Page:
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Understanding the First Step Act

Criminal justice reform has long been a major topic of concern for people in Texas and across the country. Now, the First Step Act has been introduced and is being backed by a diverse and sometimes incongruous set of supporters, including President Donald Trump and the American Civil Liberties Union. The bill has been criticized by some as only a cosmetic improvement while others have accused it of being soft on crime. Nevertheless, it's important to understand the specific provisions of the law to see how it will affect people dealing with the justice system.

Ankle monitors are another type of prison

In Texas and across the country, ankle monitors have often been promoted as a humane alternative to traditional incarceration. After a spate of negative publicity exposed the practice of Immigration and Customs Enforcement to separate undocumented immigrant parents and children, families have now been monitored through these devices. In addition, people accused of white-collar crimes have also been assigned ankle monitors on a fairly frequent basis. Research indicates that police and other agencies' use of electronic ankle monitors has more than doubled between 2005 and 2015.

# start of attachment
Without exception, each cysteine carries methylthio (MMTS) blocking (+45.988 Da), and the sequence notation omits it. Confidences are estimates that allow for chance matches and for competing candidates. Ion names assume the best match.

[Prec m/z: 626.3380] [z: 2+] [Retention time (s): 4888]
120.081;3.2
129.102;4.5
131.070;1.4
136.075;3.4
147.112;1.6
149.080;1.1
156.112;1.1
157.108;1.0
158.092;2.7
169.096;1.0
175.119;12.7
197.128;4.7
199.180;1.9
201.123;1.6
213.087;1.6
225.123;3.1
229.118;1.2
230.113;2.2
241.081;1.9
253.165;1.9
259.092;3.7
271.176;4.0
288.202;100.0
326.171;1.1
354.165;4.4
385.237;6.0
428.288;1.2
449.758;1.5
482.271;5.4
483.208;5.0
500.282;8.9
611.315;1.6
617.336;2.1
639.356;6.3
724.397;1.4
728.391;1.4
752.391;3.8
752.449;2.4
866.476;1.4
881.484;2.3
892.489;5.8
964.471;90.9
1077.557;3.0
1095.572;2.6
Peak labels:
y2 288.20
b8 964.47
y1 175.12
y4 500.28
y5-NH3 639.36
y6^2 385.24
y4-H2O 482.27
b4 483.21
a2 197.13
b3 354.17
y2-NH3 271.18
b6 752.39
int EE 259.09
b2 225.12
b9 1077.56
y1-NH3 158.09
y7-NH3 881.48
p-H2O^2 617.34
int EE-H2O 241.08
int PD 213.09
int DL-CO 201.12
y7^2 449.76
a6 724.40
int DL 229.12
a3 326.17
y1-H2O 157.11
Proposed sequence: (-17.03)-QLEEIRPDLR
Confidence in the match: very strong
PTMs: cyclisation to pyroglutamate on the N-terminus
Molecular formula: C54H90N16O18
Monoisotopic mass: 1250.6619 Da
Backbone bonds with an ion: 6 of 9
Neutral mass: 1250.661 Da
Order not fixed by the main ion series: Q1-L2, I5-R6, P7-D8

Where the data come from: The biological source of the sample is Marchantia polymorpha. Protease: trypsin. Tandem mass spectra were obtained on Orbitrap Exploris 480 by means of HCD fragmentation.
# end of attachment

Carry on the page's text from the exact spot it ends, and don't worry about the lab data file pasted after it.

Drug-induced homicide laws becoming more common

As the country's opioid crisis becomes more widespread, many states, such as Texas, are starting to blame others when an opioid overdose death occurs. This means that the drug dealer who sold the user the drugs that resulted in the overdose, the user's friends and even his or her relatives could face legal consequences following a fatal overdose.

Up to 6 percent of convicted prisoners could be innocent

Texas readers would like to believe that the U.S. justice system always gets convictions right. However, a new study suggests that around 6 percent of all prisoners could be innocent of the crimes they were accused of. The study was published in the Journal of Quantitative Criminology in April.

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